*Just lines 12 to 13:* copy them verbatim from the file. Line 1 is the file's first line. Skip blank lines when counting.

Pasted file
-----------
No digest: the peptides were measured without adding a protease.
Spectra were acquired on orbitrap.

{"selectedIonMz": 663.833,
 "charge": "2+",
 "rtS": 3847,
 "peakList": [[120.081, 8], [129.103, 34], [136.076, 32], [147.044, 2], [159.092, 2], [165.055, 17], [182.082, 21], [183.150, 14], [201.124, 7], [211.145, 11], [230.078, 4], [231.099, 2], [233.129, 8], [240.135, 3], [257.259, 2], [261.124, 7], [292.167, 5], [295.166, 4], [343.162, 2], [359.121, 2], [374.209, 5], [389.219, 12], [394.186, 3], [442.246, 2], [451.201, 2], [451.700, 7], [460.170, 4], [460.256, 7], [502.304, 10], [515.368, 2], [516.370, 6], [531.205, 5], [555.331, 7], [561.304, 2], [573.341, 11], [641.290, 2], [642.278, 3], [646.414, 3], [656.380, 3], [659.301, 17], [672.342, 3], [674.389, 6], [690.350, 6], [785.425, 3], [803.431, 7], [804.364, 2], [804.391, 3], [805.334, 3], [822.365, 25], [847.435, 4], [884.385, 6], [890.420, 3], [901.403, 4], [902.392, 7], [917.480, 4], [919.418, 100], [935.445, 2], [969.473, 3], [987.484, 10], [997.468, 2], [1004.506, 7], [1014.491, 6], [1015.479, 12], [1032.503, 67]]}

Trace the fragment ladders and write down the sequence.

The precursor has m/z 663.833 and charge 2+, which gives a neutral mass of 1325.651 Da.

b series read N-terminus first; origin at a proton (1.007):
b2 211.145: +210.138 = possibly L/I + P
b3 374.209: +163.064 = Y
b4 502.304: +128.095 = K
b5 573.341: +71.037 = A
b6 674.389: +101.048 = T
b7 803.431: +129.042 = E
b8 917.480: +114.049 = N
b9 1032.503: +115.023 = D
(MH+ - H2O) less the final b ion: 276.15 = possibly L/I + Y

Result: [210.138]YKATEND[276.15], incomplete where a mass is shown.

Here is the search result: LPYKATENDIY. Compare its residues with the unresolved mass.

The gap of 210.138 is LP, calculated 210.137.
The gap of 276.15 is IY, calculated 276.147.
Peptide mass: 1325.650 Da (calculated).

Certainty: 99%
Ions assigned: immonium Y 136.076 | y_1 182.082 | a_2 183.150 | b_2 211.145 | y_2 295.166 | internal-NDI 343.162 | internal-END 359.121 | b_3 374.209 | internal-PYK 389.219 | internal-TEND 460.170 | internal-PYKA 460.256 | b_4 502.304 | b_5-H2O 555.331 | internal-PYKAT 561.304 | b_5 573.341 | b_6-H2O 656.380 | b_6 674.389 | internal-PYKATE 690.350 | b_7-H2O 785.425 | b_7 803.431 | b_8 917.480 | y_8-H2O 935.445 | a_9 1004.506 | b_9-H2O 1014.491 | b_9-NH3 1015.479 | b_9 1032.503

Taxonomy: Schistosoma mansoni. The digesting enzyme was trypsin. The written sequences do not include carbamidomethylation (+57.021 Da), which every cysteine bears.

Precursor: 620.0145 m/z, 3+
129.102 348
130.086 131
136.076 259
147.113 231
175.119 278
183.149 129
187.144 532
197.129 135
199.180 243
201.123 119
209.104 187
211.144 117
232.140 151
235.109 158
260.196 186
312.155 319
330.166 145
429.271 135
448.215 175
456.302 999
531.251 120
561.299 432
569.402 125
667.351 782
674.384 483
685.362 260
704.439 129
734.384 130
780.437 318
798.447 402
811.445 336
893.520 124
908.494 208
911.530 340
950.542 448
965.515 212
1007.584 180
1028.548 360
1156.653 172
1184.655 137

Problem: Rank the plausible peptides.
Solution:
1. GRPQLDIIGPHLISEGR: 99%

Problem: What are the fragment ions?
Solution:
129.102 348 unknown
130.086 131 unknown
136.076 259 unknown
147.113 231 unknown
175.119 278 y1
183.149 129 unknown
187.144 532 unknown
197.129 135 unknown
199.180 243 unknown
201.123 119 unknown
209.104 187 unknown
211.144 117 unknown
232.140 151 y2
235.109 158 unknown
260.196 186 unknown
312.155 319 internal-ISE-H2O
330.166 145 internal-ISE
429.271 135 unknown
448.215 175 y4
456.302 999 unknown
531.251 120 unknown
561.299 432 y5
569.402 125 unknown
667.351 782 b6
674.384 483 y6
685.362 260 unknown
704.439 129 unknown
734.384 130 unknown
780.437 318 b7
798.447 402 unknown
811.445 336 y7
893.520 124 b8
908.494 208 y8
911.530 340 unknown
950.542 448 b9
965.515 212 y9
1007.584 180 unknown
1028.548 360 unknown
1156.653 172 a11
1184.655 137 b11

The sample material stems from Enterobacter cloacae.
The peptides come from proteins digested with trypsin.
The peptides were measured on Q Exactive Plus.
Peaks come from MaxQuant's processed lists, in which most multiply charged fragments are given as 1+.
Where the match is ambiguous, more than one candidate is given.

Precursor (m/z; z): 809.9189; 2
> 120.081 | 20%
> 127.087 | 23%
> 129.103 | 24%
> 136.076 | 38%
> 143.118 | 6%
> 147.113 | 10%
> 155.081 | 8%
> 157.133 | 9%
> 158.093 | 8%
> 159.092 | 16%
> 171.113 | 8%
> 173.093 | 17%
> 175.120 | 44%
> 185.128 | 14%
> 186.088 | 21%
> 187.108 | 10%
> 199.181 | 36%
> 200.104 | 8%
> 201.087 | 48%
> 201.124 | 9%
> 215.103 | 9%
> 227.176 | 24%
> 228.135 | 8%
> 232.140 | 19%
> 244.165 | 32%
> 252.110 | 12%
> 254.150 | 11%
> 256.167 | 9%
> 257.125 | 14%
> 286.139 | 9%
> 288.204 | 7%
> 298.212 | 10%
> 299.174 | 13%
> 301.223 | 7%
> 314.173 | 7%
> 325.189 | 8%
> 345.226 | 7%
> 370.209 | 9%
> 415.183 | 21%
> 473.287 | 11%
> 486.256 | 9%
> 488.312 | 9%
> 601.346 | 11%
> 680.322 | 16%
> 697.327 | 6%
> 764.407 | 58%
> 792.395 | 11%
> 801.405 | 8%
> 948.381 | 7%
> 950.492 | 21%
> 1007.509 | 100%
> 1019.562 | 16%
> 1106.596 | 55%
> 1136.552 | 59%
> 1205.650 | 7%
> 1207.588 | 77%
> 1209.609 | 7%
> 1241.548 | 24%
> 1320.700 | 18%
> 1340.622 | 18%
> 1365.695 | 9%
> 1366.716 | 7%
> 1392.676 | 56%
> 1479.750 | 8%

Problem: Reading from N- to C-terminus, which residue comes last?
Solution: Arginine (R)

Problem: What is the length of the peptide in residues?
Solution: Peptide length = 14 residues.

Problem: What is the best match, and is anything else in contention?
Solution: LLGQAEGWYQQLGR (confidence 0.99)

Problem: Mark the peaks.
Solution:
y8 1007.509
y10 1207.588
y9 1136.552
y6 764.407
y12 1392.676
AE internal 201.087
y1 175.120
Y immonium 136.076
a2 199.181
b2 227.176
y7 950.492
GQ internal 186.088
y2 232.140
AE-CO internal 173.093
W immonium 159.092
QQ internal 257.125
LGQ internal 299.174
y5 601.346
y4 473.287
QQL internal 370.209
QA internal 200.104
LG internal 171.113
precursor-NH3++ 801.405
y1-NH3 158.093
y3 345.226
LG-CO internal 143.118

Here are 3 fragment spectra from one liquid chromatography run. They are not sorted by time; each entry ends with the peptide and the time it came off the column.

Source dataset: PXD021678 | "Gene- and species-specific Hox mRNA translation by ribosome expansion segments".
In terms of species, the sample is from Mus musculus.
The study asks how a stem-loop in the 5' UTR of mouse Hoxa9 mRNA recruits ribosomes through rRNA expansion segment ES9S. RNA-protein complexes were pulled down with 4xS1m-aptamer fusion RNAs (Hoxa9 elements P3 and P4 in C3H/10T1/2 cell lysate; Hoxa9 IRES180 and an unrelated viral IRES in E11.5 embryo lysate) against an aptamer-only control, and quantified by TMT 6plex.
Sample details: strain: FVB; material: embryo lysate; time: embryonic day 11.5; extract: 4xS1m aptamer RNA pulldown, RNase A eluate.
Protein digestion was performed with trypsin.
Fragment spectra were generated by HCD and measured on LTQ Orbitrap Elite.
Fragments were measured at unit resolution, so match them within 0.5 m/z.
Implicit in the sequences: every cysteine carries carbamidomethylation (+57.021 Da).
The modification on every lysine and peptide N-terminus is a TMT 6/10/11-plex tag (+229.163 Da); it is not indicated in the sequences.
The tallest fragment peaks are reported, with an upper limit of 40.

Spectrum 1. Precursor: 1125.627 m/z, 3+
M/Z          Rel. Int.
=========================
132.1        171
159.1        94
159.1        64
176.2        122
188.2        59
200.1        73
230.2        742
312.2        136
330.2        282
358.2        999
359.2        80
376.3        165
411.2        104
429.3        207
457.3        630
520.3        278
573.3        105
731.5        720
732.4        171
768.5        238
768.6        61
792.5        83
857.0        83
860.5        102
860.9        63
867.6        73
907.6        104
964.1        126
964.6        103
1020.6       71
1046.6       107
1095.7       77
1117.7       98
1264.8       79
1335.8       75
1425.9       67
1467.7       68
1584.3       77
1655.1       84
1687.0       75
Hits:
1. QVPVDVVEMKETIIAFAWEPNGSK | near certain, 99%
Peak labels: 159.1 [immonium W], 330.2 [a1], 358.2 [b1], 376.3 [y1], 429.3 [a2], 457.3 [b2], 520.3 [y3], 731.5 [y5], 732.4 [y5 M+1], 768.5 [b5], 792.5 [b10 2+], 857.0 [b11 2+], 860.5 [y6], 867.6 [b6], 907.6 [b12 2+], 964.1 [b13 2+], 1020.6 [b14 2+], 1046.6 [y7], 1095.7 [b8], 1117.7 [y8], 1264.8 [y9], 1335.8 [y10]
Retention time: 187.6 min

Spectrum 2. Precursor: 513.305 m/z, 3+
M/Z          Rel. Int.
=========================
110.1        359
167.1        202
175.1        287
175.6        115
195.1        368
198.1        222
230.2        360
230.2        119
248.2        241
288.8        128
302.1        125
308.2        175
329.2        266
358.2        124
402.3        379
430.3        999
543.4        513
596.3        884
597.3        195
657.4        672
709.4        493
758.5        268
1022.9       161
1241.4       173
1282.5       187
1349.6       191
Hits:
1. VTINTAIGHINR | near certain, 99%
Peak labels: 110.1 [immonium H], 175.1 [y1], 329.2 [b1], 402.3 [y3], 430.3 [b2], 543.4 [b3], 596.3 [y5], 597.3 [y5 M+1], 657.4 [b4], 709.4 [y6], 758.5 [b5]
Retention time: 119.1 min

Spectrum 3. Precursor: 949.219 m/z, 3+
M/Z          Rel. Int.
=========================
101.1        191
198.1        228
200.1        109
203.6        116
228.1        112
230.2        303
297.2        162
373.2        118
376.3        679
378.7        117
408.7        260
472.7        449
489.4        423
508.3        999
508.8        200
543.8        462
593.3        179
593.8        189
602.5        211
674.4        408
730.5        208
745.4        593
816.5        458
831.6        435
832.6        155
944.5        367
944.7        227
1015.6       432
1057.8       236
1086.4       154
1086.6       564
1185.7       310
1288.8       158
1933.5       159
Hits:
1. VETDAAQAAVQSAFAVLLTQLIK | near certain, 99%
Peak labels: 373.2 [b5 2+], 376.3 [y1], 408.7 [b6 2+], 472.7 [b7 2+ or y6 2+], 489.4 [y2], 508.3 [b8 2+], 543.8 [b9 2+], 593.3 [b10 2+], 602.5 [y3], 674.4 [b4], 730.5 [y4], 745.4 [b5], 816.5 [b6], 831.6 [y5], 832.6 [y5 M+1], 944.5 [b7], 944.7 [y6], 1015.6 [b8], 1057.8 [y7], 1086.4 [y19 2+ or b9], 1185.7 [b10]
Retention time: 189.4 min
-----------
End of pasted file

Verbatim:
b4 502.304: +128.095 = K
b5 573.341: +71.037 = A